So up until recently I was able to remote desktop into my ISA 2006 server from my management desktop. I verified that my management computers were still defined properly and I confirmed that the packets were being received on port 3389 at the firewall side. I decided to remove the recently applied KB956570 (08-037) and voila my remote desktop started working again! The patch was supposed to randomize NAT connections, etc but apparently it likes to kill RDP. Upon further research, I've also seen reference to it causing havoc for PPTP/VPN setups as well. As I have not found a real fix for it, I'd recommend you just uninstall it from Add/Remove programs (make sure the checkbox is marked for Show Updates).

Tuesday, January 13, 2009

Dell Latitude E6400 sound problem fixed - and dvd burning one as well.

*Updated - 4/17/09* New drivers from Intel as provided by Anonymous

*Update* I tried out the DPC latency tool recommended by Martin. Here's a screen cap of how much the latency drops if you just physically remove the CD/DVD drive.
(the additional spike afterward was just me opening SnagIt). It's obscene.

Update 2: Please see Martin's post in the comments section below for additional remediation steps.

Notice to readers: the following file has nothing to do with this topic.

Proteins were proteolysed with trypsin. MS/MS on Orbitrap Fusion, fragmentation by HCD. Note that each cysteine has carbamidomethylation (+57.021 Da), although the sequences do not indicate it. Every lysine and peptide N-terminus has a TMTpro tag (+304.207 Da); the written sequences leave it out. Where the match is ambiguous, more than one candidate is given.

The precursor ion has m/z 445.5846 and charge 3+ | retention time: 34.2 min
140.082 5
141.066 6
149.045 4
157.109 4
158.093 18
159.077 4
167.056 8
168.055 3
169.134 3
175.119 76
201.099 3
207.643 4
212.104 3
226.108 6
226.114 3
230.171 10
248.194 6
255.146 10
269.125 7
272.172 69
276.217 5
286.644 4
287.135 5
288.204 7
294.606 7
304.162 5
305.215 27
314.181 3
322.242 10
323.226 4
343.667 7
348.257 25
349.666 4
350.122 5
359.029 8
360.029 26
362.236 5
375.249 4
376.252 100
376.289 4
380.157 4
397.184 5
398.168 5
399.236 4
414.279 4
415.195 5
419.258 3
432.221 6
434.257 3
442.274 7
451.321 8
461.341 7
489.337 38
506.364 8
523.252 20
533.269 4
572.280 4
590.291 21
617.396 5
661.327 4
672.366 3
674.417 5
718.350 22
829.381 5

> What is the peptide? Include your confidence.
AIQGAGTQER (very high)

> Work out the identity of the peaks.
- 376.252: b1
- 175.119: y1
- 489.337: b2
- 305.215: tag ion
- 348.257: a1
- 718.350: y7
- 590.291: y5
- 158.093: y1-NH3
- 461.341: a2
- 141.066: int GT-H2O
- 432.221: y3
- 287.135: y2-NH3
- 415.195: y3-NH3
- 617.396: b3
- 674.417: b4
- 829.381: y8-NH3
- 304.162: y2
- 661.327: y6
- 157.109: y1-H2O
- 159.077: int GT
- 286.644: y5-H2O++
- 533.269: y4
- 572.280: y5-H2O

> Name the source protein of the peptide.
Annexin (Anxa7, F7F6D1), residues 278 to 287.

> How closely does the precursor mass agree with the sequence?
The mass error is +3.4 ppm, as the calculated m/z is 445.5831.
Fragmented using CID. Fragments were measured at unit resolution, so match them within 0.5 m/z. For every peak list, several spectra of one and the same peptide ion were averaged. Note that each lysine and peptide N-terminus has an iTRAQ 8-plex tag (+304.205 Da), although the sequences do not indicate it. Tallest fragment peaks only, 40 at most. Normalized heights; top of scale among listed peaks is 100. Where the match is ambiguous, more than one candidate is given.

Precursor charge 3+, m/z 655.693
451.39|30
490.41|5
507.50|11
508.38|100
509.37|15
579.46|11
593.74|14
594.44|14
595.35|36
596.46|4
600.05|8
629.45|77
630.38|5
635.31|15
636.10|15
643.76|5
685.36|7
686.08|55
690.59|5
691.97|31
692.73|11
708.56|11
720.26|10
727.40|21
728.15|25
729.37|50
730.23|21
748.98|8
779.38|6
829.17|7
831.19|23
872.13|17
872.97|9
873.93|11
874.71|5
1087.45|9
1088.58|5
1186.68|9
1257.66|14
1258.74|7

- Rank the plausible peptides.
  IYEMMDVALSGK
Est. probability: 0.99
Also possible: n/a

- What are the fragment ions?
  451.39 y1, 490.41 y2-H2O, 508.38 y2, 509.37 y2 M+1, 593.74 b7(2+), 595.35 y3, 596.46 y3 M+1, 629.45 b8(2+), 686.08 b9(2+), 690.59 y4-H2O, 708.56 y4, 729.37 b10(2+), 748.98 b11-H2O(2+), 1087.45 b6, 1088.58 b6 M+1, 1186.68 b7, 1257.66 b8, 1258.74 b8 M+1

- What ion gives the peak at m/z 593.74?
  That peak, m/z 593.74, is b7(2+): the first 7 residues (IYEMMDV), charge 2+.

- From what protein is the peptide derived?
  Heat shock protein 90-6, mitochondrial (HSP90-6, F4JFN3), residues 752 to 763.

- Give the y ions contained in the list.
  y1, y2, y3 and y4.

Update 3: The Dell tech recommended switching the SATA mode in BIOS from IRRT to AHCI. Of course, if you do that you've got to completely reload your Operating system. I tried it on a spare drive with a fresh install of Vista 32 bit and I haven't had the audio skip yet though I'm still loading more apps on it to test with. The latency was still high but didn't appear to affect audio playback which seemed odd.

Update 4: I Disabled the eSATA port under BIOS and the latency issue with the DVD drive plugged in went away. (For a whole reboot) This just keeps getting better.

Original post:
So I noticed that the E6400 was having weird audio glitches with Vista while under light loads. It was behaving like the hard drive was under heavy load and interrupting the data transfer. But all the resource monitors only showed minimal load. I ran into this problem with all mp3 files and I tried just about everything on the help forums including a fresh load of XP and Vista respectively on a different hard drive. I tried turning off sound effects, changing power saving, turning off wireless, etc.

The solution: The latest Intel Matrix Storage Manager driver! While trying to fix a problem with DVD burning, I ran into a suggestion on the forums related to the SATA controller. After installing the latest driver I went ahead and tested the audio again and the darn thing works perfectly now. My guess is that the previous sata driver wasn't stable enough and was causing the audio problem as a side effect.